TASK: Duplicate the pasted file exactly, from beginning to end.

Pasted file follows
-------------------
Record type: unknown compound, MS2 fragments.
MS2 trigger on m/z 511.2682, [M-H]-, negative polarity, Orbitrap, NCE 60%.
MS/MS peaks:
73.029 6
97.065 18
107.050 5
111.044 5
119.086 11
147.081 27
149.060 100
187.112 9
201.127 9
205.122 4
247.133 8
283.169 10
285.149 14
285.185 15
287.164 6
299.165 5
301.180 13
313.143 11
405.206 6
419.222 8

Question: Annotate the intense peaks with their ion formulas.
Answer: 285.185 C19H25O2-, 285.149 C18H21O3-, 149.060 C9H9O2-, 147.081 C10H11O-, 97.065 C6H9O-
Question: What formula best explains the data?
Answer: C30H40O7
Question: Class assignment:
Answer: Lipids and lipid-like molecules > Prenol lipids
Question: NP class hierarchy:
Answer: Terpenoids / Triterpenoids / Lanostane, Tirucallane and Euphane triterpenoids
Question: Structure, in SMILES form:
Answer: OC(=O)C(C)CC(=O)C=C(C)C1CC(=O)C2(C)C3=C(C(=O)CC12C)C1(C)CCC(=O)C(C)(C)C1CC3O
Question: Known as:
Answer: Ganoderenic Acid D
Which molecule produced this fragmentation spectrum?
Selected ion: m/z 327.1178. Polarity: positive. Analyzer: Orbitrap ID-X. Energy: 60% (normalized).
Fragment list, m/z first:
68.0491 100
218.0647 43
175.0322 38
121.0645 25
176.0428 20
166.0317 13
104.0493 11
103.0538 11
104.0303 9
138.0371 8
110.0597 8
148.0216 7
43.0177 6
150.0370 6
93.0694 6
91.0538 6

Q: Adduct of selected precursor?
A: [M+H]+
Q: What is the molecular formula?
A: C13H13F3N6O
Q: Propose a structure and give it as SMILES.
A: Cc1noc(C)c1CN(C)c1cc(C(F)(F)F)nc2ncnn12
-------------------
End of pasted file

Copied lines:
Record type: unknown compound, MS2 fragments.
MS2 trigger on m/z 511.2682, [M-H]-, negative polarity, Orbitrap, NCE 60%.
MS/MS peaks:
73.029 6
97.065 18
107.050 5
111.044 5
119.086 11
147.081 27
149.060 100
187.112 9
201.127 9
205.122 4
247.133 8
283.169 10
285.149 14
285.185 15
287.164 6
299.165 5
301.180 13
313.143 11
405.206 6
419.222 8

Question: Annotate the intense peaks with their ion formulas.
Answer: 285.185 C19H25O2-, 285.149 C18H21O3-, 149.060 C9H9O2-, 147.081 C10H11O-, 97.065 C6H9O-
Question: What formula best explains the data?
Answer: C30H40O7
Question: Class assignment:
Answer: Lipids and lipid-like molecules > Prenol lipids
Question: NP class hierarchy:
Answer: Terpenoids / Triterpenoids / Lanostane, Tirucallane and Euphane triterpenoids
Question: Structure, in SMILES form:
Answer: OC(=O)C(C)CC(=O)C=C(C)C1CC(=O)C2(C)C3=C(C(=O)CC12C)C1(C)CCC(=O)C(C)(C)C1CC3O
Question: Known as:
Answer: Ganoderenic Acid D
Which molecule produced this fragmentation spectrum?
Selected ion: m/z 327.1178. Polarity: positive. Analyzer: Orbitrap ID-X. Energy: 60% (normalized).
Fragment list, m/z first:
68.0491 100
218.0647 43
175.0322 38
121.0645 25
176.0428 20
166.0317 13
104.0493 11
103.0538 11
104.0303 9
138.0371 8
110.0597 8
148.0216 7
43.0177 6
150.0370 6
93.0694 6
91.0538 6

Q: Adduct of selected precursor?
A: [M+H]+
Q: What is the molecular formula?
A: C13H13F3N6O
Q: Propose a structure and give it as SMILES.
A: Cc1noc(C)c1CN(C)c1cc(C(F)(F)F)nc2ncnn12